Helping you find the off switch

If relaxing was easy no-one would suffer from tension, but the reality is that when we get stressed, our body is tight and our brain won’t stop. Being able to relax can seem a million miles away.

Laura (not her real name) was suffering stress at work that she couldn’t let go of. Thouhts were going round in her head at night – trying to find solutions and blaming herself for not being able to sort it out. Her shoulders were stiff and sore, she was starting to get headaches and she had a week off work due to stress.

Making the decision to come for massage was a turning point – recognising that she wasn’t coping well and opening to receiving help.

Laura’s first session established a direction. Her therapist explored her needs and suggested approaches.

They agreed her massage should focus on two areas. Firstly, working with the tightness in her body. Not trying to force out the knots, but to help connect her physical tightness with the part of her brain that’s triggering it – sending the signal back that it’s okay to let go. Secondly, the treatment helped Laura support her relationship with herself by finding ways for her to bring her attention to her body.

She left feeling calmer with a little more space in her body and her mind. She also had a sense of what it feels like to relax to take away with her and an experience of connecting with her self that will help her find her own direction through a difficult situation, helping her direct her energy away form criticising herself and into caring for herself.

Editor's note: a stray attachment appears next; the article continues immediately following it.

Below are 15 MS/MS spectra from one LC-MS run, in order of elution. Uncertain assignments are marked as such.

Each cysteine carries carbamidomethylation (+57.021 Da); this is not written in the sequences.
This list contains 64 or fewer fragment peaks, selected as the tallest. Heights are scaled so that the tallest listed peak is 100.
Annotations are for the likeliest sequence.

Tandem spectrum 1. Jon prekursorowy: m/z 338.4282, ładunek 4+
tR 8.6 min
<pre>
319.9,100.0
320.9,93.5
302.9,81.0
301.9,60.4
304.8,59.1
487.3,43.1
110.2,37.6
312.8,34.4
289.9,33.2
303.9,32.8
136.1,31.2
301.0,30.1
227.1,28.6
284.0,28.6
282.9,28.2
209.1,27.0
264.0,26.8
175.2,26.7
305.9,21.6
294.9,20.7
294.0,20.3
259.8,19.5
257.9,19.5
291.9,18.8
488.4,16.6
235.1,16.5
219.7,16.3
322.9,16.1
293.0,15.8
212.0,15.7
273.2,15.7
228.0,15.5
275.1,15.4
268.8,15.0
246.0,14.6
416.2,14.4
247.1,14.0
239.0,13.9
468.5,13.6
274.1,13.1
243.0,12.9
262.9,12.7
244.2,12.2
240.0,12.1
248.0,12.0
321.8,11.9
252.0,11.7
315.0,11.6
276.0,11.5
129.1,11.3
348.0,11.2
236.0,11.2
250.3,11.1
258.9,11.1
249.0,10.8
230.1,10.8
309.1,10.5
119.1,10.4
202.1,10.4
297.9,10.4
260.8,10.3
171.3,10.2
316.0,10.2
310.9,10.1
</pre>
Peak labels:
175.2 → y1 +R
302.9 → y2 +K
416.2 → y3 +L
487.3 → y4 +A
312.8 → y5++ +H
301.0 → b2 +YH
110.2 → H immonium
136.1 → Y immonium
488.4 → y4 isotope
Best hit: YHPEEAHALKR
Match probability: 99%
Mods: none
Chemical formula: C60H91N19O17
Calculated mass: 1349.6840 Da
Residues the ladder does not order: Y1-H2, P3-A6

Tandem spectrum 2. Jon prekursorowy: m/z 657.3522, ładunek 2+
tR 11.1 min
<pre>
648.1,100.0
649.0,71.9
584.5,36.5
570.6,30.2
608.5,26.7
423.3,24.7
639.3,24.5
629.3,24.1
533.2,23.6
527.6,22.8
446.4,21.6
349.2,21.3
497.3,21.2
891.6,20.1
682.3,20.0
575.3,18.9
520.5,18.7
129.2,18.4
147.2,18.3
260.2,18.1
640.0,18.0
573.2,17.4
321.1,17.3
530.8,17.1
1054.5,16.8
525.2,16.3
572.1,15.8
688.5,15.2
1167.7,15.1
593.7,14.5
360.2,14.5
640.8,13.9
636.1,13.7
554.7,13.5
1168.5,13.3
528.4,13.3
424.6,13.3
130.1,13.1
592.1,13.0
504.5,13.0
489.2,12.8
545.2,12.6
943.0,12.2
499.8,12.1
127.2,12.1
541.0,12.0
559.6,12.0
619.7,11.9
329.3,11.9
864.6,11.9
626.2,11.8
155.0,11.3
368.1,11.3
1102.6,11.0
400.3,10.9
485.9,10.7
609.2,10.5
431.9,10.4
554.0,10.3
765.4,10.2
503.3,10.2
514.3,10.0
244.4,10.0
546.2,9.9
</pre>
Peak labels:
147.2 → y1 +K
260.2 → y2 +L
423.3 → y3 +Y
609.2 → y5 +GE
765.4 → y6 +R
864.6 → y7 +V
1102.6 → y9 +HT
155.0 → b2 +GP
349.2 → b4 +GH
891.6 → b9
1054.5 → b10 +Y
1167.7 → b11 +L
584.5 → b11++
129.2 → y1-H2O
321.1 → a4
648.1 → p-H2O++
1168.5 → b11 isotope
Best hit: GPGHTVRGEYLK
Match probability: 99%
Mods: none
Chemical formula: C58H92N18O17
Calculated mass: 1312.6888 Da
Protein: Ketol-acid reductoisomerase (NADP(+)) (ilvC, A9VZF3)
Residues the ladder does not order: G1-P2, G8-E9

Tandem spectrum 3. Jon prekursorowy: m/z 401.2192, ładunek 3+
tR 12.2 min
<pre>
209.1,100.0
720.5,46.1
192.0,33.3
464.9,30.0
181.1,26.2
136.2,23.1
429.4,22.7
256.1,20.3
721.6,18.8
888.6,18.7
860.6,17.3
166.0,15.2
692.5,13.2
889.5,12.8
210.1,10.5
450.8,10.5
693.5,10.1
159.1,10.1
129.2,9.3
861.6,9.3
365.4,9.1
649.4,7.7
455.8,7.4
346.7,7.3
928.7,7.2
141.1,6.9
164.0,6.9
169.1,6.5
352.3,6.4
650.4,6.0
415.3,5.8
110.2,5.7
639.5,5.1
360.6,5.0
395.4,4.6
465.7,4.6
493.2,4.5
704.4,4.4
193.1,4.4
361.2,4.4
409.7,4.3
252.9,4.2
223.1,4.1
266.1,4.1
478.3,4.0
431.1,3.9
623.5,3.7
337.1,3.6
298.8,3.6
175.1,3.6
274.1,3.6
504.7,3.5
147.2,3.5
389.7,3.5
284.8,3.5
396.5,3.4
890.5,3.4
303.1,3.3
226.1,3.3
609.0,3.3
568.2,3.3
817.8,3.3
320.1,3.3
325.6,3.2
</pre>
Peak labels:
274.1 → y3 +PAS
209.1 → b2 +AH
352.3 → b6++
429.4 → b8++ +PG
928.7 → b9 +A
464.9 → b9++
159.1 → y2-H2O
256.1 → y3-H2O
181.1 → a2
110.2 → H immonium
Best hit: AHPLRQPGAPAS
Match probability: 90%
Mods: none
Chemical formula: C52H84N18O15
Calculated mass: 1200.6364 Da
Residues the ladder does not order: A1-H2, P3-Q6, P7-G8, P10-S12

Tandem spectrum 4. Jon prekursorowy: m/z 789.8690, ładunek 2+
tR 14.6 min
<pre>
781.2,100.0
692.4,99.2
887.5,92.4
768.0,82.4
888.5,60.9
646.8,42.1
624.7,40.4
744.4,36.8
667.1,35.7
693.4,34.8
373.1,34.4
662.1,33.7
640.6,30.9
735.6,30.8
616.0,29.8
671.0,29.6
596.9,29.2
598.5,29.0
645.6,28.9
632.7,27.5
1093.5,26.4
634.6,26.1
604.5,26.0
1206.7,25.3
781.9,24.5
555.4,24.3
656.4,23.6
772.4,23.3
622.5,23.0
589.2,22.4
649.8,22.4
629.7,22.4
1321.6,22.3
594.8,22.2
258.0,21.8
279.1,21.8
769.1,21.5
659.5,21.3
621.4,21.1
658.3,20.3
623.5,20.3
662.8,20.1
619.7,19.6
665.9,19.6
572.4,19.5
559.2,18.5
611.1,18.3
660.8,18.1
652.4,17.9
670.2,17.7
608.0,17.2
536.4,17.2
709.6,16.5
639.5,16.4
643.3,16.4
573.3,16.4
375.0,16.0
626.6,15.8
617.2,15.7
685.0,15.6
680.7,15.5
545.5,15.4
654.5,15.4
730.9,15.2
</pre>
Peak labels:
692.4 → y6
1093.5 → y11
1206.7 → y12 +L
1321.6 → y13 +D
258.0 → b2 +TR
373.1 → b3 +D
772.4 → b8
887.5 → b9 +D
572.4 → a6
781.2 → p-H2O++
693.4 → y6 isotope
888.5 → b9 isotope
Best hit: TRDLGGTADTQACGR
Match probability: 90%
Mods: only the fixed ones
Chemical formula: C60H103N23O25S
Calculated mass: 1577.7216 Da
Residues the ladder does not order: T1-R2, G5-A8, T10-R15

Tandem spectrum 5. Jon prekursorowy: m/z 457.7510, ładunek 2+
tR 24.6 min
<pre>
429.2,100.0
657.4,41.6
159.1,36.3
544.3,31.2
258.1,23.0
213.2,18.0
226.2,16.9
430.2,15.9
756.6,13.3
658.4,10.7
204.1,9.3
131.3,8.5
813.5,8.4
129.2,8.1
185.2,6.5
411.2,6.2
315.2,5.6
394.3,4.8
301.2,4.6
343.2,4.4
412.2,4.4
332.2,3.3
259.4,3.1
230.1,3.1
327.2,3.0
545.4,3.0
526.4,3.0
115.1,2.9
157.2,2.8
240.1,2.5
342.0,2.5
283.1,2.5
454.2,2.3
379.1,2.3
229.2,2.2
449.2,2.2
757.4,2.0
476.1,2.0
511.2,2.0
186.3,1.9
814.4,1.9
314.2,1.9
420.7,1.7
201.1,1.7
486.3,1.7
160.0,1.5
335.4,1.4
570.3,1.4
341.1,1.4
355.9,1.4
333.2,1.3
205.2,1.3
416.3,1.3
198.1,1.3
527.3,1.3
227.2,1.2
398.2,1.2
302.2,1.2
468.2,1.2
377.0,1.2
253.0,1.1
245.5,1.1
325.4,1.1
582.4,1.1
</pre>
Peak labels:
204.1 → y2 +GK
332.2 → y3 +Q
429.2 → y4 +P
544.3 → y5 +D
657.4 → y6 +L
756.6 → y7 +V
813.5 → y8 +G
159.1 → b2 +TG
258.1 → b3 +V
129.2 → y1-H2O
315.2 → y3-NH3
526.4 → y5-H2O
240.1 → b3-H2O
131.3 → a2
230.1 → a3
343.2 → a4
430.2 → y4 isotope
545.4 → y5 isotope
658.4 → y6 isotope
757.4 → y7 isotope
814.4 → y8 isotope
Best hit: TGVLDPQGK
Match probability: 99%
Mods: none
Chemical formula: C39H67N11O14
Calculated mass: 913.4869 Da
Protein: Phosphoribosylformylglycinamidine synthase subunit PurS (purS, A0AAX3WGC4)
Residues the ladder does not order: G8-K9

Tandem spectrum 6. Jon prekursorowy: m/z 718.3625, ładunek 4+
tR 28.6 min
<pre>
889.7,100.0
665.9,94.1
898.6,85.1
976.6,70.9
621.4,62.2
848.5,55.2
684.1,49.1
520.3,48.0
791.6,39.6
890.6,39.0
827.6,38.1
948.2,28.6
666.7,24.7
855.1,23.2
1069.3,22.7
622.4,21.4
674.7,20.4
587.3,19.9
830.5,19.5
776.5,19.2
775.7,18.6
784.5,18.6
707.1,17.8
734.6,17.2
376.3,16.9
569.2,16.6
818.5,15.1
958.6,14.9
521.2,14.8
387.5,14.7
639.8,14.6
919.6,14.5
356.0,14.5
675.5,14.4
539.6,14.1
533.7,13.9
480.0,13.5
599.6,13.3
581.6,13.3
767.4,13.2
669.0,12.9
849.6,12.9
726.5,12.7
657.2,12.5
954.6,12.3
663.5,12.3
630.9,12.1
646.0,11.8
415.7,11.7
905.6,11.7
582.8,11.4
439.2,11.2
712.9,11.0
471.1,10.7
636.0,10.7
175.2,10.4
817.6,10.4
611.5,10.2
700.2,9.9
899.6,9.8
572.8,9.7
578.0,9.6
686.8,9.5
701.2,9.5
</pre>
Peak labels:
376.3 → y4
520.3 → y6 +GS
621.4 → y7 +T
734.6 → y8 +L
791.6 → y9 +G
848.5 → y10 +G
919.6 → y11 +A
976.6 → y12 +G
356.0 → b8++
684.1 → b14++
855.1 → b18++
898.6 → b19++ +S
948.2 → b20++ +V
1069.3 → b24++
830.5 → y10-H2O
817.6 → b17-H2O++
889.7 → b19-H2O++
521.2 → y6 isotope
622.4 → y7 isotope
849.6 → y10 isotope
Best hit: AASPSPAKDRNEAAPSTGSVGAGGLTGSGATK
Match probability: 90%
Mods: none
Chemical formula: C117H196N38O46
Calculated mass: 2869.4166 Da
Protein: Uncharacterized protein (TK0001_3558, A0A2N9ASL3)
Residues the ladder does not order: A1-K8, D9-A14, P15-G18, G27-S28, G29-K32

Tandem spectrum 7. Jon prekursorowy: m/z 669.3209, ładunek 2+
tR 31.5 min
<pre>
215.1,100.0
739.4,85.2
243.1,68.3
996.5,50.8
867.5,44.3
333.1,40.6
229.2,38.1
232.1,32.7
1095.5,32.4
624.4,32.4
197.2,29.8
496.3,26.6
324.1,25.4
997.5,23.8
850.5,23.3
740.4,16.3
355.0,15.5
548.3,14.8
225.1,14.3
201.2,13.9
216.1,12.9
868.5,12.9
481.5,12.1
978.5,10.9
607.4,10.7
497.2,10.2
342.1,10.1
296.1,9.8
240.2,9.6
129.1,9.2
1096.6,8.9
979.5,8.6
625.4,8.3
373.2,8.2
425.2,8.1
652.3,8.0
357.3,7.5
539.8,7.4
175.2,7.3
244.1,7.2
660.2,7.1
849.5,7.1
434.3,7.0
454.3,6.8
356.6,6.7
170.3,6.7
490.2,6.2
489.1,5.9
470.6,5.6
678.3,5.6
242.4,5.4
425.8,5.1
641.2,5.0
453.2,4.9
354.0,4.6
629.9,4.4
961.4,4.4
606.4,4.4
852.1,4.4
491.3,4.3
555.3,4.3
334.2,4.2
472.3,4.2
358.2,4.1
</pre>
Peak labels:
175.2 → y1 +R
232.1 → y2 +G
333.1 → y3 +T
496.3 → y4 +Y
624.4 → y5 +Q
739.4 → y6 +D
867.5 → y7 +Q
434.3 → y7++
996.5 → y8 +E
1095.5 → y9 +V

What simple change can improve your posture?

Our posture – the way we hold and move our bodies – depends on our activity, our habits and our emotional state – and it can change.

Posture is a recurring topic for us. People wonder if poor posture is exacerbating a problem. Sometimes we notice a pattern suggesting posture is a factor. Poor posture can cause problems, but it’s also a symptom. If we want to improve posture it helps to remember that is the result of circumstances – physical and psychological.

Unhelpful inherited values

We’ve all tried “standing up straight” only to flop back down a few moments later and give up. It’s easy to conclude there is no point trying.

There are so many things wrong with “stand (or sit) up straight” it’s hard to know where to begin. Firstly it assumes there is good and bad posture – not very helpful. Secondly the negative tone has echoes of a parent or militaristic school teacher. It makes us think that it’s our fault we have “bad” posture.

When we do try to adjust our posture we’re probably not sure what we’re doing. We have no route to progress and nothing to guide us. We didn’t decide how we would like our posture to be and how to achieve it. It’s also really hard work. We’re trying to force ourself into a shape we’ve labelled “good” posture and soon stop because it’s so much effort. When we do stop our body reverts back to the position it was in before. We call it failure and don’t want to try again.

So, let’s take a more sensible look at what forms our posture and how we can work with it.